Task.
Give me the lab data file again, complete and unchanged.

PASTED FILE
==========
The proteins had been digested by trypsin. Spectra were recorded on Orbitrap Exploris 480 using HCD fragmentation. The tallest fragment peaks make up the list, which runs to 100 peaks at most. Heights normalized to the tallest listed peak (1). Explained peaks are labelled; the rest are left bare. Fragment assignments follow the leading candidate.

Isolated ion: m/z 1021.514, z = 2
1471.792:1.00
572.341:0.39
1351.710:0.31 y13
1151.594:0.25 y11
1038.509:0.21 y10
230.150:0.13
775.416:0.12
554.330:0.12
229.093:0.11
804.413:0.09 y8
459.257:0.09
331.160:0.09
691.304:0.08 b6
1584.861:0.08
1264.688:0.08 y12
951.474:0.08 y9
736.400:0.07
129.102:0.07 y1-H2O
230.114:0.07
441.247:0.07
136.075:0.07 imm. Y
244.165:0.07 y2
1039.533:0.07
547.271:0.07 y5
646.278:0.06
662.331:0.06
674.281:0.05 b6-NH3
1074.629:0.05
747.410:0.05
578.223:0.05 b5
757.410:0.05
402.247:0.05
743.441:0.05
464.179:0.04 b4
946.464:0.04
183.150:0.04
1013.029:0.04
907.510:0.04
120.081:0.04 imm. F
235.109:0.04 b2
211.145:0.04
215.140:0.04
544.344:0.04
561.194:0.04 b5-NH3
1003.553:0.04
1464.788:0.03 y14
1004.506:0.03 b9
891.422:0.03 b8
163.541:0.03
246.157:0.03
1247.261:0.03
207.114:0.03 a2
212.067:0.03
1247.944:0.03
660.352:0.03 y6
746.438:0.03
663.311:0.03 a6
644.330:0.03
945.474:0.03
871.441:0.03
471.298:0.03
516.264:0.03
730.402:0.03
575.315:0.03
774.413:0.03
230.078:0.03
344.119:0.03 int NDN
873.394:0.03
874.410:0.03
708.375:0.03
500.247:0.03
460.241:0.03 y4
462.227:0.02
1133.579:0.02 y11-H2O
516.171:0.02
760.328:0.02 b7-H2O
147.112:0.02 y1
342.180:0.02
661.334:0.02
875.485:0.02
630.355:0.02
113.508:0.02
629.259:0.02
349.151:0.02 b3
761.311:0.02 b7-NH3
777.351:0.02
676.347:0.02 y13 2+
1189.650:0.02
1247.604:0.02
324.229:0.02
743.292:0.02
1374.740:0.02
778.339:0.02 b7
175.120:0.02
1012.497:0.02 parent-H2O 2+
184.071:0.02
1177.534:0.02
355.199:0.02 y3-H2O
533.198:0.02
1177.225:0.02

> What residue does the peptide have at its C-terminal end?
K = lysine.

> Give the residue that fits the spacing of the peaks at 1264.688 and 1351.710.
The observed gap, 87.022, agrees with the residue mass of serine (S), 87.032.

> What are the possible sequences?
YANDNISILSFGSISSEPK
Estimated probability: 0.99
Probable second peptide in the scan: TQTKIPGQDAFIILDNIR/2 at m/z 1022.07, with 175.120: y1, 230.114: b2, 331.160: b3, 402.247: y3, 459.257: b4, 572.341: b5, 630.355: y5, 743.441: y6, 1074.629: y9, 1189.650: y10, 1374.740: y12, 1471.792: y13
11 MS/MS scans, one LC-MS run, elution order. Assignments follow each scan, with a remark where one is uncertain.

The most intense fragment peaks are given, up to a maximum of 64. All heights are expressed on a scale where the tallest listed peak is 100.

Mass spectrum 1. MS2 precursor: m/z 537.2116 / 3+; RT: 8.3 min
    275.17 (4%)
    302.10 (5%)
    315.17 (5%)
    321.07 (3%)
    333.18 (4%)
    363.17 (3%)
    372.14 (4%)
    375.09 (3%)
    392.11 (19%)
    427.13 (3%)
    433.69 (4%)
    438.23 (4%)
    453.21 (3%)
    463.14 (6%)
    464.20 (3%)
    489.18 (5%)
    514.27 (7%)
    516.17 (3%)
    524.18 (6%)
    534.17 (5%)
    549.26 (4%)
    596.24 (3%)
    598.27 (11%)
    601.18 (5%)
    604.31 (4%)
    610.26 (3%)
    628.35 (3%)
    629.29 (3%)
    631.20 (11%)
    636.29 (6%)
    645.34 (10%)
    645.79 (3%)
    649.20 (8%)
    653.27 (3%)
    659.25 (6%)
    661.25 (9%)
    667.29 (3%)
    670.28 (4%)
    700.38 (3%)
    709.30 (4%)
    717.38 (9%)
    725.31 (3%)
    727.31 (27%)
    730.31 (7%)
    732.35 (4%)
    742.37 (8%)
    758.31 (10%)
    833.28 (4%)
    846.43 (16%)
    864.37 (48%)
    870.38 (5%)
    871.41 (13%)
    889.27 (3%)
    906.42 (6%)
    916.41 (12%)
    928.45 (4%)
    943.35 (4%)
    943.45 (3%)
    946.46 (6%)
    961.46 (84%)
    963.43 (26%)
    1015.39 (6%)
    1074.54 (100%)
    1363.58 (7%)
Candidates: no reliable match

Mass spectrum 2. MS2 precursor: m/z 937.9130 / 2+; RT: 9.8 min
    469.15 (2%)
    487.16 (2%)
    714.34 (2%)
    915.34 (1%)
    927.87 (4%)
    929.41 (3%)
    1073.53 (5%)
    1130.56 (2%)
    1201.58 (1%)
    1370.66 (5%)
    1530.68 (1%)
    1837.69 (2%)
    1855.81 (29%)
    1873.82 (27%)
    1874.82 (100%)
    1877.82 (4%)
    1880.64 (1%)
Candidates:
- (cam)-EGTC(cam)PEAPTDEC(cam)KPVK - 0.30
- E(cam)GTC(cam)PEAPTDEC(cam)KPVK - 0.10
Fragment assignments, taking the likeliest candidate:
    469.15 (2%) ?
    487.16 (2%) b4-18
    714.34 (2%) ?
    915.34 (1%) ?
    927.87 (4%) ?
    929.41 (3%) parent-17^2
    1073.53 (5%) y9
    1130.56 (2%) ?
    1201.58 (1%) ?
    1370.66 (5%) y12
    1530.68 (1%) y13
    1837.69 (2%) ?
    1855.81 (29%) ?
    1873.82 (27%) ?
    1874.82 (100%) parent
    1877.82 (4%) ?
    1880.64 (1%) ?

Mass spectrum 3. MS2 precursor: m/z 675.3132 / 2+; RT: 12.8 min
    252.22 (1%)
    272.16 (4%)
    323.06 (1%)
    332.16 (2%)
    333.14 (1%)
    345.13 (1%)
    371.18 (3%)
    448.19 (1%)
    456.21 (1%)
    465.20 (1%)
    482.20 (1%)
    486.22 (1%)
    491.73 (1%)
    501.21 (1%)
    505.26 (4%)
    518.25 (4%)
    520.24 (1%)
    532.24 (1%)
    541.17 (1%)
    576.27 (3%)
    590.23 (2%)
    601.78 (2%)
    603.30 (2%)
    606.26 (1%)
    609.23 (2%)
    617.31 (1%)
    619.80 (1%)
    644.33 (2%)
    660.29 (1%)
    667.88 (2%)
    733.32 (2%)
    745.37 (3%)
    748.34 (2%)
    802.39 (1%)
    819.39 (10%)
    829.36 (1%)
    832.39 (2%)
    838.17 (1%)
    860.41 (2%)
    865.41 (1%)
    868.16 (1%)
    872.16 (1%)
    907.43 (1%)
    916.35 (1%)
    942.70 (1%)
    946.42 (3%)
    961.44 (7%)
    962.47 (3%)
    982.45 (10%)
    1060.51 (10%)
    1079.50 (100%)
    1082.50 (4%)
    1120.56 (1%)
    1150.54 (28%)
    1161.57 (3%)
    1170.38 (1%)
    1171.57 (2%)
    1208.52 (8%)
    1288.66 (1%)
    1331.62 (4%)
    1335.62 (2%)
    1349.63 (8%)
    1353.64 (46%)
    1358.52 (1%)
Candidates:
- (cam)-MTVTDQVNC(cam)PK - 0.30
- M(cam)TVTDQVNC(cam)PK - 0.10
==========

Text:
The proteins had been digested by trypsin. Spectra were recorded on Orbitrap Exploris 480 using HCD fragmentation. The tallest fragment peaks make up the list, which runs to 100 peaks at most. Heights normalized to the tallest listed peak (1). Explained peaks are labelled; the rest are left bare. Fragment assignments follow the leading candidate.

Isolated ion: m/z 1021.514, z = 2
1471.792:1.00
572.341:0.39
1351.710:0.31 y13
1151.594:0.25 y11
1038.509:0.21 y10
230.150:0.13
775.416:0.12
554.330:0.12
229.093:0.11
804.413:0.09 y8
459.257:0.09
331.160:0.09
691.304:0.08 b6
1584.861:0.08
1264.688:0.08 y12
951.474:0.08 y9
736.400:0.07
129.102:0.07 y1-H2O
230.114:0.07
441.247:0.07
136.075:0.07 imm. Y
244.165:0.07 y2
1039.533:0.07
547.271:0.07 y5
646.278:0.06
662.331:0.06
674.281:0.05 b6-NH3
1074.629:0.05
747.410:0.05
578.223:0.05 b5
757.410:0.05
402.247:0.05
743.441:0.05
464.179:0.04 b4
946.464:0.04
183.150:0.04
1013.029:0.04
907.510:0.04
120.081:0.04 imm. F
235.109:0.04 b2
211.145:0.04
215.140:0.04
544.344:0.04
561.194:0.04 b5-NH3
1003.553:0.04
1464.788:0.03 y14
1004.506:0.03 b9
891.422:0.03 b8
163.541:0.03
246.157:0.03
1247.261:0.03
207.114:0.03 a2
212.067:0.03
1247.944:0.03
660.352:0.03 y6
746.438:0.03
663.311:0.03 a6
644.330:0.03
945.474:0.03
871.441:0.03
471.298:0.03
516.264:0.03
730.402:0.03
575.315:0.03
774.413:0.03
230.078:0.03
344.119:0.03 int NDN
873.394:0.03
874.410:0.03
708.375:0.03
500.247:0.03
460.241:0.03 y4
462.227:0.02
1133.579:0.02 y11-H2O
516.171:0.02
760.328:0.02 b7-H2O
147.112:0.02 y1
342.180:0.02
661.334:0.02
875.485:0.02
630.355:0.02
113.508:0.02
629.259:0.02
349.151:0.02 b3
761.311:0.02 b7-NH3
777.351:0.02
676.347:0.02 y13 2+
1189.650:0.02
1247.604:0.02
324.229:0.02
743.292:0.02
1374.740:0.02
778.339:0.02 b7
175.120:0.02
1012.497:0.02 parent-H2O 2+
184.071:0.02
1177.534:0.02
355.199:0.02 y3-H2O
533.198:0.02
1177.225:0.02

> What residue does the peptide have at its C-terminal end?
K = lysine.

> Give the residue that fits the spacing of the peaks at 1264.688 and 1351.710.
The observed gap, 87.022, agrees with the residue mass of serine (S), 87.032.

> What are the possible sequences?
YANDNISILSFGSISSEPK
Estimated probability: 0.99
Probable second peptide in the scan: TQTKIPGQDAFIILDNIR/2 at m/z 1022.07, with 175.120: y1, 230.114: b2, 331.160: b3, 402.247: y3, 459.257: b4, 572.341: b5, 630.355: y5, 743.441: y6, 1074.629: y9, 1189.650: y10, 1374.740: y12, 1471.792: y13
11 MS/MS scans, one LC-MS run, elution order. Assignments follow each scan, with a remark where one is uncertain.

The most intense fragment peaks are given, up to a maximum of 64. All heights are expressed on a scale where the tallest listed peak is 100.

Mass spectrum 1. MS2 precursor: m/z 537.2116 / 3+; RT: 8.3 min
    275.17 (4%)
    302.10 (5%)
    315.17 (5%)
    321.07 (3%)
    333.18 (4%)
    363.17 (3%)
    372.14 (4%)
    375.09 (3%)
    392.11 (19%)
    427.13 (3%)
    433.69 (4%)
    438.23 (4%)
    453.21 (3%)
    463.14 (6%)
    464.20 (3%)
    489.18 (5%)
    514.27 (7%)
    516.17 (3%)
    524.18 (6%)
    534.17 (5%)
    549.26 (4%)
    596.24 (3%)
    598.27 (11%)
    601.18 (5%)
    604.31 (4%)
    610.26 (3%)
    628.35 (3%)
    629.29 (3%)
    631.20 (11%)
    636.29 (6%)
    645.34 (10%)
    645.79 (3%)
    649.20 (8%)
    653.27 (3%)
    659.25 (6%)
    661.25 (9%)
    667.29 (3%)
    670.28 (4%)
    700.38 (3%)
    709.30 (4%)
    717.38 (9%)
    725.31 (3%)
    727.31 (27%)
    730.31 (7%)
    732.35 (4%)
    742.37 (8%)
    758.31 (10%)
    833.28 (4%)
    846.43 (16%)
    864.37 (48%)
    870.38 (5%)
    871.41 (13%)
    889.27 (3%)
    906.42 (6%)
    916.41 (12%)
    928.45 (4%)
    943.35 (4%)
    943.45 (3%)
    946.46 (6%)
    961.46 (84%)
    963.43 (26%)
    1015.39 (6%)
    1074.54 (100%)
    1363.58 (7%)
Candidates: no reliable match

Mass spectrum 2. MS2 precursor: m/z 937.9130 / 2+; RT: 9.8 min
    469.15 (2%)
    487.16 (2%)
    714.34 (2%)
    915.34 (1%)
    927.87 (4%)
    929.41 (3%)
    1073.53 (5%)
    1130.56 (2%)
    1201.58 (1%)
    1370.66 (5%)
    1530.68 (1%)
    1837.69 (2%)
    1855.81 (29%)
    1873.82 (27%)
    1874.82 (100%)
    1877.82 (4%)
    1880.64 (1%)
Candidates:
- (cam)-EGTC(cam)PEAPTDEC(cam)KPVK - 0.30
- E(cam)GTC(cam)PEAPTDEC(cam)KPVK - 0.10
Fragment assignments, taking the likeliest candidate:
    469.15 (2%) ?
    487.16 (2%) b4-18
    714.34 (2%) ?
    915.34 (1%) ?
    927.87 (4%) ?
    929.41 (3%) parent-17^2
    1073.53 (5%) y9
    1130.56 (2%) ?
    1201.58 (1%) ?
    1370.66 (5%) y12
    1530.68 (1%) y13
    1837.69 (2%) ?
    1855.81 (29%) ?
    1873.82 (27%) ?
    1874.82 (100%) parent
    1877.82 (4%) ?
    1880.64 (1%) ?

Mass spectrum 3. MS2 precursor: m/z 675.3132 / 2+; RT: 12.8 min
    252.22 (1%)
    272.16 (4%)
    323.06 (1%)
    332.16 (2%)
    333.14 (1%)
    345.13 (1%)
    371.18 (3%)
    448.19 (1%)
    456.21 (1%)
    465.20 (1%)
    482.20 (1%)
    486.22 (1%)
    491.73 (1%)
    501.21 (1%)
    505.26 (4%)
    518.25 (4%)
    520.24 (1%)
    532.24 (1%)
    541.17 (1%)
    576.27 (3%)
    590.23 (2%)
    601.78 (2%)
    603.30 (2%)
    606.26 (1%)
    609.23 (2%)
    617.31 (1%)
    619.80 (1%)
    644.33 (2%)
    660.29 (1%)
    667.88 (2%)
    733.32 (2%)
    745.37 (3%)
    748.34 (2%)
    802.39 (1%)
    819.39 (10%)
    829.36 (1%)
    832.39 (2%)
    838.17 (1%)
    860.41 (2%)
    865.41 (1%)
    868.16 (1%)
    872.16 (1%)
    907.43 (1%)
    916.35 (1%)
    942.70 (1%)
    946.42 (3%)
    961.44 (7%)
    962.47 (3%)
    982.45 (10%)
    1060.51 (10%)
    1079.50 (100%)
    1082.50 (4%)
    1120.56 (1%)
    1150.54 (28%)
    1161.57 (3%)
    1170.38 (1%)
    1171.57 (2%)
    1208.52 (8%)
    1288.66 (1%)
    1331.62 (4%)
    1335.62 (2%)
    1349.63 (8%)
    1353.64 (46%)
    1358.52 (1%)
Candidates:
- (cam)-MTVTDQVNC(cam)PK - 0.30
- M(cam)TVTDQVNC(cam)PK - 0.10